Dissertation > Political, legal > Political Theory > History of Political Science,History of Political Thought > World History of Political Thought

Hume's Empirical Political Thought

Author GaoGuoSheng
Tutor FangLei
School Shandong University
Course Political Theory
Keywords Hume the Enlightenments experimentalism political language artificialvirtues justice
CLC D091
Type PhD thesis
Year 2013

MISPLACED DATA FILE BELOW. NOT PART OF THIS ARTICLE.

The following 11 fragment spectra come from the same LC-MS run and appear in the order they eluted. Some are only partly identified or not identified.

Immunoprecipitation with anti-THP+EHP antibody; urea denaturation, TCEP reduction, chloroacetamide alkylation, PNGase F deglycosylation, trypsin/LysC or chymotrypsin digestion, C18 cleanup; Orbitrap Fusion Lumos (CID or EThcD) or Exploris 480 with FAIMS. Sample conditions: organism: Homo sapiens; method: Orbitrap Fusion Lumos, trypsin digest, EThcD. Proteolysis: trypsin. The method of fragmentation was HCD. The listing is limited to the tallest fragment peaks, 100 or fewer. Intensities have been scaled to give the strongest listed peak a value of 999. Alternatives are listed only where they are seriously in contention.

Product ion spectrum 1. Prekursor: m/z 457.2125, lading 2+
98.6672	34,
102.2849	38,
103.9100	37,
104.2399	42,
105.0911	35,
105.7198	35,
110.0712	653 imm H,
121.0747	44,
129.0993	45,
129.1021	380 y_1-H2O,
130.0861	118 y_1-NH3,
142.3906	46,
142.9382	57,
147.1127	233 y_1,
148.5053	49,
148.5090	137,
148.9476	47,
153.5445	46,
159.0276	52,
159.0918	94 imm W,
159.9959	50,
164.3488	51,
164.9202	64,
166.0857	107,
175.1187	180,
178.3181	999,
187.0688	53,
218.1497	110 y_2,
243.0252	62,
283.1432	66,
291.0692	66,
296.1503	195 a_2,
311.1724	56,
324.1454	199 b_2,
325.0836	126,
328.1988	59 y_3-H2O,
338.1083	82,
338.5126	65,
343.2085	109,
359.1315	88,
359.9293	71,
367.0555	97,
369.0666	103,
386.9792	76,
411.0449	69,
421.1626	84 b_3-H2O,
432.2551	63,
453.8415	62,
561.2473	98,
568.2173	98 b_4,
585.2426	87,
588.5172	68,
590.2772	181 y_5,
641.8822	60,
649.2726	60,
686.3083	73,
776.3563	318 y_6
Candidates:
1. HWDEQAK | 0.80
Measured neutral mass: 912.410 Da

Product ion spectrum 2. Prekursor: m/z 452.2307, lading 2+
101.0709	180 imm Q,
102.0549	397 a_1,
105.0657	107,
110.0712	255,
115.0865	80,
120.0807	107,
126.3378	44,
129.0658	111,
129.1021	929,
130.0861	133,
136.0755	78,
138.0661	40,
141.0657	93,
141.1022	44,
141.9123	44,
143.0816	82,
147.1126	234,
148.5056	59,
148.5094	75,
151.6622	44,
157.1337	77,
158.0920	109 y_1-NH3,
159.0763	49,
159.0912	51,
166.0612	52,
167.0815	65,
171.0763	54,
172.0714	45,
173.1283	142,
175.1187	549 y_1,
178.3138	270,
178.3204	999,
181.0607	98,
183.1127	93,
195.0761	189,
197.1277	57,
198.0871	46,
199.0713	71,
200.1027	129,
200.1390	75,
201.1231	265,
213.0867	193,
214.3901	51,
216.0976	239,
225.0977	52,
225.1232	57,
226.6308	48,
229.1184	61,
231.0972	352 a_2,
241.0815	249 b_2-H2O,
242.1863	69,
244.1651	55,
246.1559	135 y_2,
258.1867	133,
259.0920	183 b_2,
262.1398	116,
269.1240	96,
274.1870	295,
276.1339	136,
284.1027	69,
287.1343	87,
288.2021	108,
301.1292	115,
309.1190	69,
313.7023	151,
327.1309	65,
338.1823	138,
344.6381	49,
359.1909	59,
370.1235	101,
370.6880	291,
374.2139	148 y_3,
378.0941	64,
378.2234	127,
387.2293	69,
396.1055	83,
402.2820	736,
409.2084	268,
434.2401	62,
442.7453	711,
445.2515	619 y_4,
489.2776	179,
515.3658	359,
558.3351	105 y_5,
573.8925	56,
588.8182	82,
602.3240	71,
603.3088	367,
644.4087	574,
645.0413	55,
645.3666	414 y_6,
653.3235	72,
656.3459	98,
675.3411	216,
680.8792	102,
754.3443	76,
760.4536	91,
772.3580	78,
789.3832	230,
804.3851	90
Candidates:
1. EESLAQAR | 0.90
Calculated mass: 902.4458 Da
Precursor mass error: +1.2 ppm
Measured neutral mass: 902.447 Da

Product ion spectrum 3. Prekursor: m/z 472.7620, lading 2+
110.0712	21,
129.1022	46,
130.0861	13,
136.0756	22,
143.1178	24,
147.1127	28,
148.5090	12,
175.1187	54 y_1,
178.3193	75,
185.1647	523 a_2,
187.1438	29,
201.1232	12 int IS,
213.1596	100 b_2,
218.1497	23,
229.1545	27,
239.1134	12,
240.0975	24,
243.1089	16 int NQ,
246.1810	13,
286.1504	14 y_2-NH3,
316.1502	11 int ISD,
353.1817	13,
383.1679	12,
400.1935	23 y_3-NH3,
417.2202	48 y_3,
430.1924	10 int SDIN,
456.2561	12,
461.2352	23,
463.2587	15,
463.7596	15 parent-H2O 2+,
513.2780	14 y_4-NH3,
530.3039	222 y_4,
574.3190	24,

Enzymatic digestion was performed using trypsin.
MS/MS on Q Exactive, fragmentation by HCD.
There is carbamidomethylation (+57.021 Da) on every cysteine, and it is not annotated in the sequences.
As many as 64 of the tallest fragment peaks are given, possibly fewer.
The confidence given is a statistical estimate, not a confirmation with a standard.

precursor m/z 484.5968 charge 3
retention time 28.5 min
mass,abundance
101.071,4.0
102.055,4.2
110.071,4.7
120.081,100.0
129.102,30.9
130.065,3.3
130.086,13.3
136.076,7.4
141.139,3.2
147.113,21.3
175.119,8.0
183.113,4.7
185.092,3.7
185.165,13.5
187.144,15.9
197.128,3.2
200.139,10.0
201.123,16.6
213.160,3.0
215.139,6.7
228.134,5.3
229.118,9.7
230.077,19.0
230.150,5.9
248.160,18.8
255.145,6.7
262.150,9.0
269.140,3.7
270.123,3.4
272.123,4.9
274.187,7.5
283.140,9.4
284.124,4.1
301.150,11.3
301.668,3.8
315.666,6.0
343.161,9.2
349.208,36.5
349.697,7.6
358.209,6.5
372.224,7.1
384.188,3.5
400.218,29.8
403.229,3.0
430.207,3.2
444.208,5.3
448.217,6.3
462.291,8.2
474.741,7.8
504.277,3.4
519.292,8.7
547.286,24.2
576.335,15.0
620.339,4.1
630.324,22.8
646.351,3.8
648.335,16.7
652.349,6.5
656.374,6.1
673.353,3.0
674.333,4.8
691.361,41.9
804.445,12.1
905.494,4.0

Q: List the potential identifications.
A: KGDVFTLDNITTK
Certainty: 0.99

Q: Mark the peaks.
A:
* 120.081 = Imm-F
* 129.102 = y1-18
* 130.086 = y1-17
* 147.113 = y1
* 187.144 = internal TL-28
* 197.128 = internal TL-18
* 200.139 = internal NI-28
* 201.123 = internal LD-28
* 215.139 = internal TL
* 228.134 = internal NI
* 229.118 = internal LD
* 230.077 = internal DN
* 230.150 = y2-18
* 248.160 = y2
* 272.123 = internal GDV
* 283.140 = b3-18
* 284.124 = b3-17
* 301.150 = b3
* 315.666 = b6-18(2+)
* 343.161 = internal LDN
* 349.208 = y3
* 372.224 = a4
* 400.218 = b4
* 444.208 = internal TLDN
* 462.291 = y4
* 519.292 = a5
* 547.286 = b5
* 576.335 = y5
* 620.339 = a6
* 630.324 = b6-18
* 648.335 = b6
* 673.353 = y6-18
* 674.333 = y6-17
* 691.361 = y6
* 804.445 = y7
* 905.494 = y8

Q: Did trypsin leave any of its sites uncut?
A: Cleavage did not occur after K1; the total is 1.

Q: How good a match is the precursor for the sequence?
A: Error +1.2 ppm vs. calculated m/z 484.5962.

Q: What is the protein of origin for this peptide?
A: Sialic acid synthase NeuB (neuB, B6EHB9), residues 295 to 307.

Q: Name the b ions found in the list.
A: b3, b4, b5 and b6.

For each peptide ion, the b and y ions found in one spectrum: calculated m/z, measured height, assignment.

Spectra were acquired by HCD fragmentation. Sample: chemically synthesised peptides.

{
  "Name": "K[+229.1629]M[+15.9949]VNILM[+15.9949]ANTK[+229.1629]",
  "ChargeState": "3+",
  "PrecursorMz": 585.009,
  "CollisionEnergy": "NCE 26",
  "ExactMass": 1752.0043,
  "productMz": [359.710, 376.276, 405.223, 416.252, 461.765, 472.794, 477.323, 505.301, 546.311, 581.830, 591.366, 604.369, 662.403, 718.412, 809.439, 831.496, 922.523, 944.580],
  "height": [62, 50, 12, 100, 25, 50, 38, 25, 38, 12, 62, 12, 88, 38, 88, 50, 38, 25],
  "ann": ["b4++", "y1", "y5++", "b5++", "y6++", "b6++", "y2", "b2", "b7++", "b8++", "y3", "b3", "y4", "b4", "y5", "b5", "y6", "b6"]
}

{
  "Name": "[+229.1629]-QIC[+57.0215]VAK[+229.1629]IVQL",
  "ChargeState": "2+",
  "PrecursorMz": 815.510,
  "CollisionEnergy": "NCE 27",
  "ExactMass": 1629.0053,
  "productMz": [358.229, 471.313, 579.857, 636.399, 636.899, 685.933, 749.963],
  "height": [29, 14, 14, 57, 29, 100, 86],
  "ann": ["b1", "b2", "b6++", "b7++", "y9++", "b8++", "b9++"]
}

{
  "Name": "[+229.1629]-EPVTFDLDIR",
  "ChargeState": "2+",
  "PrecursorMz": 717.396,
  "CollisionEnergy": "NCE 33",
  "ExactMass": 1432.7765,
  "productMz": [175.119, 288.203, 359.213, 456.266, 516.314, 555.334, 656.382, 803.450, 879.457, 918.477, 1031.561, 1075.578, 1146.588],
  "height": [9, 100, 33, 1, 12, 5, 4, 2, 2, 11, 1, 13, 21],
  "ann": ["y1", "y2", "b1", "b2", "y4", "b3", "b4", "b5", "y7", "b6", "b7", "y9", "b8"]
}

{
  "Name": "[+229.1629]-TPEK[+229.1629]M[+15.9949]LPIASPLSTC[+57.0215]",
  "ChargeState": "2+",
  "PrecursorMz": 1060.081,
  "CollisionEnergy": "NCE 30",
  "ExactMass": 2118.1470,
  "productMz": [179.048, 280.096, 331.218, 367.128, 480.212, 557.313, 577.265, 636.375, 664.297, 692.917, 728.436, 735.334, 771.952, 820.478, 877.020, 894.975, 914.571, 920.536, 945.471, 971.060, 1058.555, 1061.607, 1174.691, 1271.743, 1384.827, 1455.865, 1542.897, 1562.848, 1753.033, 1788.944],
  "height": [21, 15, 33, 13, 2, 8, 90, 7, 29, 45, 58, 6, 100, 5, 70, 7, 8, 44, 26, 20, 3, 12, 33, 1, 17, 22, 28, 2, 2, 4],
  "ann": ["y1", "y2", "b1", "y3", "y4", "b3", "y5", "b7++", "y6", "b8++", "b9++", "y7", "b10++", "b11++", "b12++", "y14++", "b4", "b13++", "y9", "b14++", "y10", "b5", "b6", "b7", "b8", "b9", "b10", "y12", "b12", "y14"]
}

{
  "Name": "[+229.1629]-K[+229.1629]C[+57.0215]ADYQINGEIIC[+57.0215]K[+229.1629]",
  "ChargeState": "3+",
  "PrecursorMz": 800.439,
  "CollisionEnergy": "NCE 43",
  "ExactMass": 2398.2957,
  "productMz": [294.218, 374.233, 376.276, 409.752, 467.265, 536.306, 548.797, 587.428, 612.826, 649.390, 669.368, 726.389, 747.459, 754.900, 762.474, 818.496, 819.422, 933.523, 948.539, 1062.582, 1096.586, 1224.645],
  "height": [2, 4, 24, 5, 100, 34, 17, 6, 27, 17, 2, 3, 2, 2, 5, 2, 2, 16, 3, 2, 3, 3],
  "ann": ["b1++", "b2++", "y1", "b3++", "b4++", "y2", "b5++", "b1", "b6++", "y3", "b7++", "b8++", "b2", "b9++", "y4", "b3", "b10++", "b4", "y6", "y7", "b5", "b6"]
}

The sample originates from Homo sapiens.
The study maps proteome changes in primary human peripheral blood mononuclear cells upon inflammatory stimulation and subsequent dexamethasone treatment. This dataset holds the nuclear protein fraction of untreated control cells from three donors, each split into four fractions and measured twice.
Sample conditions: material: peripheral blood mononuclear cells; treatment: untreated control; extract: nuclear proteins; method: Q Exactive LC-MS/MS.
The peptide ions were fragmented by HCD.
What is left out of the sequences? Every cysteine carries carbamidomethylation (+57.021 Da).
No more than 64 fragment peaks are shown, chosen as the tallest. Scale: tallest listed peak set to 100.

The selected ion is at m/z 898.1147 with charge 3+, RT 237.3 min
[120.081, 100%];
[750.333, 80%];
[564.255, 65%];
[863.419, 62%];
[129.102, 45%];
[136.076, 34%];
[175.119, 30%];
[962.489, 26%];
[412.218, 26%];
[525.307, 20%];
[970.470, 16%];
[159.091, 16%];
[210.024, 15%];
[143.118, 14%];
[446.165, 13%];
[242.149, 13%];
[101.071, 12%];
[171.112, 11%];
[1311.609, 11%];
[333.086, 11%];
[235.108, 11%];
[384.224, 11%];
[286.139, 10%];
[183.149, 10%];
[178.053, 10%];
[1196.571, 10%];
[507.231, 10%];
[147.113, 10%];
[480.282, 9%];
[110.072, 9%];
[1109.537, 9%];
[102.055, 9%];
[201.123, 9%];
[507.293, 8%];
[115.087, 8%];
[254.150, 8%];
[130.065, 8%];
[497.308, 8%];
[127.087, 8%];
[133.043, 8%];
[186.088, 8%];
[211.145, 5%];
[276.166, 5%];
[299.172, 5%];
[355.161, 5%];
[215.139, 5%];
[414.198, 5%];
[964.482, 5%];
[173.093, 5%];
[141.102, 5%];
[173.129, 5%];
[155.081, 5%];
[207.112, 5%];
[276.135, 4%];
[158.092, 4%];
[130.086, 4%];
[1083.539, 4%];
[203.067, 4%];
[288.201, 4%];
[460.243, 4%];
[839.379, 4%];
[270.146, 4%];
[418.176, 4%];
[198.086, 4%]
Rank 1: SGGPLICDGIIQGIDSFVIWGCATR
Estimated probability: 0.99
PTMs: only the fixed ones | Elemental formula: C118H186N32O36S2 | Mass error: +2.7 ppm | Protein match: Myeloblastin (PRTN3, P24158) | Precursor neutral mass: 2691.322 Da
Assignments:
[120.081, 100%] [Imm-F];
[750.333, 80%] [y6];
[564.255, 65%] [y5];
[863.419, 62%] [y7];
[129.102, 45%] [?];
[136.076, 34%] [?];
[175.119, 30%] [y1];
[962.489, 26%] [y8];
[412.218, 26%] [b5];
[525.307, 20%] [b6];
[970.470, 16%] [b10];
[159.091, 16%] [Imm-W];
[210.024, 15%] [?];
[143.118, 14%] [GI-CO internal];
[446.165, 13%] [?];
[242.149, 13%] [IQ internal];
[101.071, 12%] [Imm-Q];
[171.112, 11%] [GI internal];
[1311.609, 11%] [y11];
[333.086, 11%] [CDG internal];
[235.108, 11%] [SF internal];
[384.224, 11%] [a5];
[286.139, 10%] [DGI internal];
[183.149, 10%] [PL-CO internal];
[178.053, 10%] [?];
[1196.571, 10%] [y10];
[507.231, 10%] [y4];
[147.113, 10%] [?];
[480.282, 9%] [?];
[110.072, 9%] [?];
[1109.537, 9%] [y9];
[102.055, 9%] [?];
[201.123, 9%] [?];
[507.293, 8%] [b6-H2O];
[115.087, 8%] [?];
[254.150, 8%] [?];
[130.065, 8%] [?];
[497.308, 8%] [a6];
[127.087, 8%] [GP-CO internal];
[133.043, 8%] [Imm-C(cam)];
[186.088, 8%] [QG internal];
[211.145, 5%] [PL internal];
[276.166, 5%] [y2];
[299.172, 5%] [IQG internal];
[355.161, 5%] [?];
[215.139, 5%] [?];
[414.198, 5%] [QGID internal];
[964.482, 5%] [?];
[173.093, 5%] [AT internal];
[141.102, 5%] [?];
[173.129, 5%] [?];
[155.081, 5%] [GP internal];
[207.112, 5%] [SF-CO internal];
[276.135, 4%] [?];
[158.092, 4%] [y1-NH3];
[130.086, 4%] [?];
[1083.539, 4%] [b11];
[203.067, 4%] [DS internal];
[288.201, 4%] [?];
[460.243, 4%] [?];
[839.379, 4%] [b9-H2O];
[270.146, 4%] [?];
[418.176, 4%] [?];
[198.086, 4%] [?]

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The dissertation follows the methodology of “Cambridge School”, concentrateson how adequately understanding Hume, how historically treating notions that we arefamiliar with. We can understand these ideas and spread concepts which are useful tous, through returning back to “The Enlightenment”, by this way, we can participatein。We understand social transformation through reviewing what the western realmof thought had supplied and how they had reaction in their transformation.The object of the dissertation is Hume’s political thought. In Hume’s view,politics is a experimental science, its object and scope are analogical to the naturalscience. Hence, this dissertation studies Hume’s political thought in term of“experimentalism”. Hume’s experimentalism directly under the influence of Newton’sempirical approach, his method of researching politic is an imitation of it on this sense.According to Hume, Experimentalism not only is the fundamental methodology, butalso the mode and style of treating and thinking political phenomenon. From the scopeof experimentalism, we can generalize the characteristics of his political thought.Therefore, the dissertation takes Hume’s political thought and his experimentalskepticism as a whole.In this dissertation, the author argues it is necessary to recognize two majordifferences in fully understanding Hume’s status. The first difference is the body of hispolitical thought, that is, the difference between the special moral attitude thatdetermines Hume’s thought and classic moral attitude, together with the christen one.The second difference is the moral attitude embodied in Hume’s political thought isindependent from principles of modern sciences, and in this sense it is pre-science.Meanwhile, empirical methodology advocated by Hume just belongs to the moderntimes. These two major immanent contradictions are the foundation of ambiguous inHume’s political thoughts.In chapter Ⅰ, the author examines the social and historical background of theBritain in18thcentury, especially focus on Hume’s quite complex knowledgebackground. The social and historical background in which Hume lived, mainly is theprofound social changes which England and Scotland had suffered since the GloriousRevolution of1688, which in turn constitutes the key to understanding the political discourse of the Hume era. In Hume era there are most major three political discourses:the first one is the gentleman conversation order which was pioneered by Shaftesbury,Defoe and Whigs’ writers in various clubs, aiming at defending the GloriousRevolution and the Hanover ruled regime; the second one is the Protestant natural lawtheory developed in one hundred years after Grotius; the third one is the republicantradition. Meanwhile, we can find Hume and the French philosophes shared the sameNewton’s Mechanical Model and method of experiments. They all try to expand the“natural philosophy” rising in England to analyze human conditions, aiming to use thenew theory which was based on empirical research and had utility for human lifeinstead of metaphysics. In this process of the intellectual extension, Hume insists on thelimits of his experimental method, it can not inquiry the essence of nature and humanmind, and must be limited in the sphere of experience and observable things. Throughthese analyses, the reasons of tension in Hume’s thought are apparent.In chapter Ⅱ, the author expounds the empirical epistemology on which Hume’spolitical thought is based. His empiricism epistemology and methodology directlyinfluenced by the Newton’s experimental methods. The impacts of the expansion of theNewtonians to the moral and political spheres are complicated. Hume is the one of thepioneers of the “social science”, he expected to understand the empirical world, and hiscareer is to establish a science of human nature by imitating Newton. Throughanalyzing Bacon and Newton’s concept of “experience”, the author presents the notionof “experience” in Hume’s empiricism is not in sense of “natural philosophy”. Besides,Hume thought the rhetoric has a critical influence on philosophical writing, his style ofwriting services on the purpose and methodology of his philosophy, and it alsocontributed to the transformation of them.In chapter Ⅲ, the author accounts for moral doctrines in Hume’s empiricalpolitical thoughts. Hume’s political philosophy attempts to provide logically coherentand detailed answers to the problems of moral life, which are also the problem of socialorder. Although this attempt is not only belongs to him, Hume seems to have lessshackles of tradition than their predecessors in many aspects, but actually morecontradictions and tangled than these of them.In the dissertation, the author argues that the “sympathy” and “taste” are the twocore concepts of Hume’s moral doctrine. From the concept of “taste”, we canunderstand his analysis of the problem of moral objectivity. Hume had an unique contribution to moral philosophy which is his dividing virtues into “artificial” ones and“natural” ones. The problem of the motivation is the basis of understanding Hume’s“moral sense” theory and the his analysis of virtue, it is motivation differences thatconstitute a fundamental criterion to distinguish artificial virtues and nat ural ones. Theconsequence of doing so is that he denied that justice is a natural virtue.In the framework of the division of artificial and natural virtues, the necessities tomaintain society or utility become the sole source of them. On this basis, Hume furtherestablished the four standards of distinguishing nature of the soul as good or evil. Dueto the correcting function of the “taste”, his theory avoids to be considered as the moralsubjectivism.In chapter Ⅳ, the author analyzes Hume’s theory of justice in his empiricalpolitical thoughts. As an artificial virtue, the justice does not have natural motivations;they are outcomes of several causes including rational self-interest, the sense of honor,habits, civil law, and government. Thus the realization of justice will inevitably requiresome conditions. Justice conditions include both subjective and objective, the objectiveconditions are moderate scarcity of resources and products, and subjective conditionsare rational selfish, the limited generosity as well as equality both in physical andintellectual capability between people. Without these conditions justice exterminates.Conditions of justice are in human society, the need for rules to regulate behavior andallocation of the results of the cooperation. Classical and theological goals have beenexcluded out, the moral and legal rules can not be derived and proved fromfundamental goods, so that justice rules itself became core concepts in Hume’s justicetheory.In chapter Ⅴ, the author analyzes the theory of government in the Hume’sempirical political thought. Hume’s unique views on the origin, form, and politicalauthority of the government, are the critical points of understanding the basiccharacteristics of Hume’s empirical political science and his responds to therepublicanism thought. On the other hand, He reshapes the argumentation of the naturallaw theory. His sole contribution is the criticism of “the hypothesis of compliance withthe promise”, as the base of the “original contract”, which is core of the contract theory.He believes that motivation to comply with the promise is also the artificial rather thanthe natural, His demonstration of its motivation here is similar to his analysis of thejustice motivation. Hume rejects of the "Whigs" original contract theory and the consent doctrine, hebelieves that the foundation of the government is that the people’s perceptions andbeliefs that the government have ability to guarantee the implementation of the justicerules, and to protect and promote the public interest. He thinks that the government’sauthority is established on the basis of the public’s beliefs about the interests and rights,so the people can feel that they have obligations of obedience and allegiance. Theseefforts are intended to remind people to guard against the growing political factionsbased on superstition and enthusiasm, and to maintain the stability of the Britishconstitutional system.The way of Hume defending the Glorious Revolution and the Hanover regime isusing the gentleman conversation order created by Shaftesbury, Defoe and various clubWhigs writers. Because his suspicion of rationality, Hume gives the imagination anddesire to an important position, and emphasizes the role of the customs and habits ofshaping them. He destroys the epistemological basis of the right language which peoplewell knew at that time. He hopes to use the polite language to recast the mode ofdiscussions about political obligation, and to use the limited resistance theory toboycott the superstition and enthusiasm threaten the stability of political authority.The dissertation presupposes that the empirical political thoughts contained inDavid Hume’s complete works keep the thoroughly consistent, though whollyunsystematic. The chapter Ⅵ shows the significances of Hume’s empirical politicalthoughts separately from the historical, theoretical and practical perspectives. Thehistorical significances consist in Hume’s arguments for Hanoverian Regime appearedafter the Glorious Revolution and his debates about the “Robinocracy” by means ofpolitical writing through which he inherited and improved the three kinds of politicallanguages which were universally accepted at that time. The theoretical significancesconsist in his historical perspective in political thinking, in his response to “the debatesof Ancients and Moderns” which occurred during the process of market society, in hismethodology of empiricism and its secular characteristic. The practical significancesconsist in his first differentiation between Is and Ought which inaugurated a newmethod of political research, and in his improvement in morality and politicalphilosophy as the Classical and Theological tradition had already lapsed during thetransformation of society.Overall, somewhat ambiguous about Hume lies in that he investigated humanscience with the alleged experimental methods, but appeared as a man attaching importance to the flavor in life rather a apathetic intellectual. The English i deology haslargely been shaped by the rigid rationalist individualism philosophers such as FrancisBacon, Thomas Hobbes, John Locke and Isaac Newton since seventeenth century. As aScottish, Hume tells us that such mythology is far away from the historical facts.